And even then, there is always the peril of those pesky Highly Qualified Local Candidates.

    8. OP LW*

      I agree! I get a lot of “what’s wrong with living here?” (mostly from family, lol). I don’t mind where I live but I have Reasons for not wanting to live here.

      1. Gigi*

        Well I’m glad someone understands what I’m getting at! I really hope you find something! There’s a lot of good advice in the response and comments but it’s getting a little overly discouraging too and I really don’t think people will find it that hard to believe that someone who just finished grad school is serious about moving to wherever they get the right fitting job. It happens all the time

      2. Anon in Canada*

        Similar here! I grew up in an “isolated craphole” that has nothing to offer to young adults who aren’t the “coupled before 21, kids before 25” type of people. Its job market is also extremely tilted towards blue-collar jobs. Well, I have no interest in blue-collar work, don’t want kids, and did not date as a teenager. I left at 19 and it’s been crystal clear ever since that I would never come back, except perhaps in or near retirement. It took a very long time for my family to understand that!

  12. ThatGirl*

    When I was 24 I was living in small-town Kentucky, working at a small-town newspaper, and very desperately wanted to move to Chicagoland, both for better job opportunities and to be near my then-boyfriend, who was going to be starting grad school. And I honestly got lucky, but I think there are some lessons in it too. I let a network of journalists know I was looking, and one was in Chicagoland; she didn’t have openings at her paper but she had a friend who worked at a different paper and THEY had an opening. And it all just happened to work out that I was up in the area visiting my boyfriend anyway, so I had an in-person interview. (This was 2005, so way before Zoom.) And while it wasn’t as close to my boyfriend’s grad school as I might have liked, it got me into the region and here I remain, now married 15 years.

    And like I said, I got lucky, but I think the lessons are a) use your network and b) be willing to travel for interviews.

  13. CheesePlease*

    As someone who got hired to move out of state (MD to PA – but 3hrs away) it’s helpful to have VERY clear reasons. In my case, I was engaged and moving closer to his location. I stated why I was looking to move specifically to that area. When I was involved with hiring at that same company, coordinating in-person interviews with out-of-state folk was complicated, and there was doubt that they were serious enough about the specific job that they would move.

    I recommend picking 1-3 locations where you want to live, and making it clear that you WILL be moving there within a specific timeframe.

    1. Zee*

      there was doubt that they were serious enough about the specific job that they would move.

      Why though? Why would you assume someone who applied for a job doesn’t actually want the job? You think people just do it for funsies?

      1. Eff Walsingham*

        Some people cast a wide net when job hunting, and some of those will prefer local over long distance. I can see where some companies might be wary of being “left at the altar” after going through the whole interview process, by a candidate who ultimately accepts a local offer instead. I see it as a big YMMV factor on the part of the interviewers.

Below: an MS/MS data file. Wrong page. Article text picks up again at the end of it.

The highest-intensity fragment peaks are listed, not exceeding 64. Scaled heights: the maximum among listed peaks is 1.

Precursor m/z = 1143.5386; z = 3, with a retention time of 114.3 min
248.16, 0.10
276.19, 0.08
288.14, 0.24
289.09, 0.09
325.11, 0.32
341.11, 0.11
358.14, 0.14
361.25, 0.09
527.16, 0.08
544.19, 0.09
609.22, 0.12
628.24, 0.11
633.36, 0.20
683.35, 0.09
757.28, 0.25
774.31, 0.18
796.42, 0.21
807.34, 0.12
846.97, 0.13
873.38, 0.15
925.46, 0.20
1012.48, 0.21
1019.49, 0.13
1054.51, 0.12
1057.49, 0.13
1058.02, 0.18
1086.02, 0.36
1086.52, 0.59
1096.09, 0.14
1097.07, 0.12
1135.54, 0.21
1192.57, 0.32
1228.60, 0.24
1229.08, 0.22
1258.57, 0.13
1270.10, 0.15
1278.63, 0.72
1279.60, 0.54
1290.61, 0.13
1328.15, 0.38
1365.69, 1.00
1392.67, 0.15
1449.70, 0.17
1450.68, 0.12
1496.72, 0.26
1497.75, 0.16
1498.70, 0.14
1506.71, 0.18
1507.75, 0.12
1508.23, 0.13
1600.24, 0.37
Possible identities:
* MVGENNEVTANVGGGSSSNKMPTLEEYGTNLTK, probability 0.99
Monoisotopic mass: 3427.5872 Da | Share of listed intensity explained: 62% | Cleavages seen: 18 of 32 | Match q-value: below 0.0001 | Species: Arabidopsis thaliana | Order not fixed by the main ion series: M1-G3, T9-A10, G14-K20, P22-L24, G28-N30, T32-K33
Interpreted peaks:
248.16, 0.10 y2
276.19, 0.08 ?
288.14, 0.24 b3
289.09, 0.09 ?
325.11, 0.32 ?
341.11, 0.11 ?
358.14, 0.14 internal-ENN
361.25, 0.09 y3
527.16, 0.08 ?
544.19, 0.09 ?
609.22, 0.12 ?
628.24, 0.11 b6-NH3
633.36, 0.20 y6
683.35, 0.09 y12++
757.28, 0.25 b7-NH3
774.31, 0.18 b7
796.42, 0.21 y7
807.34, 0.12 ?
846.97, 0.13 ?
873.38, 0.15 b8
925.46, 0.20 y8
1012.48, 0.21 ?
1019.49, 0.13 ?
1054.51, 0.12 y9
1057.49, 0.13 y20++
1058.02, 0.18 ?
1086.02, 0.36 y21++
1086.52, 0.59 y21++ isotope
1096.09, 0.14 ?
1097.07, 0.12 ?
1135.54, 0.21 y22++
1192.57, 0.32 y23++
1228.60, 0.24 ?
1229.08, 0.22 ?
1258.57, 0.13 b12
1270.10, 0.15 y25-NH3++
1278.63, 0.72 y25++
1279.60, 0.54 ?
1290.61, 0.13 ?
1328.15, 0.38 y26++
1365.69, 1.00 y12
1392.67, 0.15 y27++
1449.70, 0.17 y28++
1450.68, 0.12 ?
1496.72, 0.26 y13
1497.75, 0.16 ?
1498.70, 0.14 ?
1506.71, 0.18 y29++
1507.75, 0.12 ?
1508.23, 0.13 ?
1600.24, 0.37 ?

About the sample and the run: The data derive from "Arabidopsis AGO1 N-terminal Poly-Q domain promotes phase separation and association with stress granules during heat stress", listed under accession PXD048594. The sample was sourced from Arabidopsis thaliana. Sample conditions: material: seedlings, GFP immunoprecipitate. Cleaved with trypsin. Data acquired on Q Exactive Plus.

2. CheesePlease*

        I conducted screening interviews and would ask candidate who lives far away why they were interested in moving. I got a lot of “I want to try something new” type responses from mid-career candidates who had established lives in their current city (ie: children in school, working partners, owning homes). Simply put, their response to why they wanted to move wasn’t very convincing – they couldn’t speak strongly about their desire for the role either. We also didn’t have a budget for relocation fees, which may have been a sticking point later in the process had they been extended an offer.

    2. OP LW*

      Thank you! I definitely see reason in narrowing down locations. I’ve sent out lots of cover letters/resumes and I know which places I got a tingle of ‘I hope I get hired here so I can live here’ so I’ll focus my efforts in those places!

  14. The Other Evil HR Lady*

    We’ve had so many out-of-state candidates leave us after short stints, that I wonder why we hire any out-of-staters at all… That’s not to say it never works. We still have an out-of-stater that’s been with us for 4 years, but it’s been a rough 4 years for them and it’s impacted their work. All that to say: employers are wary of hiring from without when they can find what they’re looking for within. I’m sorry…

    But here’s my idea… is there ANY way to work in the same type of work you want to do where you are, maybe for a larger company that has offices out of state. Even if it’s a smaller company, you can start building your network in the area you want to work in and see where that leads you. Or, if that’s not feasible, just start working where you are and squirrel away as much money as possible so you CAN make the move eventually. So you postpone the move for a couple of years, so what? You can do it and still do great things!

  15. Ellen Ripley*